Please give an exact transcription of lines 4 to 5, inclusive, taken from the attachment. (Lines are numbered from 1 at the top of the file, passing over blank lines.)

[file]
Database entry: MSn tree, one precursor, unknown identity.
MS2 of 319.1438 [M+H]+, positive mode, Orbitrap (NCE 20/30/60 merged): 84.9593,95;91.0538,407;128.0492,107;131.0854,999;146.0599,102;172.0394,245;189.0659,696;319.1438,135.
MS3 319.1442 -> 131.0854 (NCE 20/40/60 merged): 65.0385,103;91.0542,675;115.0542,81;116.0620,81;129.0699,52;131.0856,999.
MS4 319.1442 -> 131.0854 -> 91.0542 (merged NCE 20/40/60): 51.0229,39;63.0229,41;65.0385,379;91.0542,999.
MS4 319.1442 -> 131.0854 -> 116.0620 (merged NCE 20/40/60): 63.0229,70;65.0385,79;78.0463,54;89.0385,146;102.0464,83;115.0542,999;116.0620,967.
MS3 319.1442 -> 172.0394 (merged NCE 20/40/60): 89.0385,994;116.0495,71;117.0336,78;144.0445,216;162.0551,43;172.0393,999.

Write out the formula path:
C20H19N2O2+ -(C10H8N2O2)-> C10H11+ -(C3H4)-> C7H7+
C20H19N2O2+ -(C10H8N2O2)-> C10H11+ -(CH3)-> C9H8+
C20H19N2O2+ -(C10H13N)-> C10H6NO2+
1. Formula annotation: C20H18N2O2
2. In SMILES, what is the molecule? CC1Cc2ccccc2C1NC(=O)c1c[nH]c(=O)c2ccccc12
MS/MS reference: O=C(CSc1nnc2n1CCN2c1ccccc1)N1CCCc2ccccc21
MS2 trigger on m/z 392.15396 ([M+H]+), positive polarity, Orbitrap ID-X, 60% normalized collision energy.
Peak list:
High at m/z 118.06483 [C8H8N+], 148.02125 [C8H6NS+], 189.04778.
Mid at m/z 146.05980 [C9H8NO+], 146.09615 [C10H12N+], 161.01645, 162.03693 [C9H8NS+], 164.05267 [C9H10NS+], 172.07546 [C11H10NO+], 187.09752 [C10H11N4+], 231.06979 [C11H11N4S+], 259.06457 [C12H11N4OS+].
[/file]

MS4 319.1442 -> 131.0854 -> 91.0542 (merged NCE 20/40/60): 51.0229,39;63.0229,41;65.0385,379;91.0542,999.
MS4 319.1442 -> 131.0854 -> 116.0620 (merged NCE 20/40/60): 63.0229,70;65.0385,79;78.0463,54;89.0385,146;102.0464,83;115.0542,999;116.0620,967.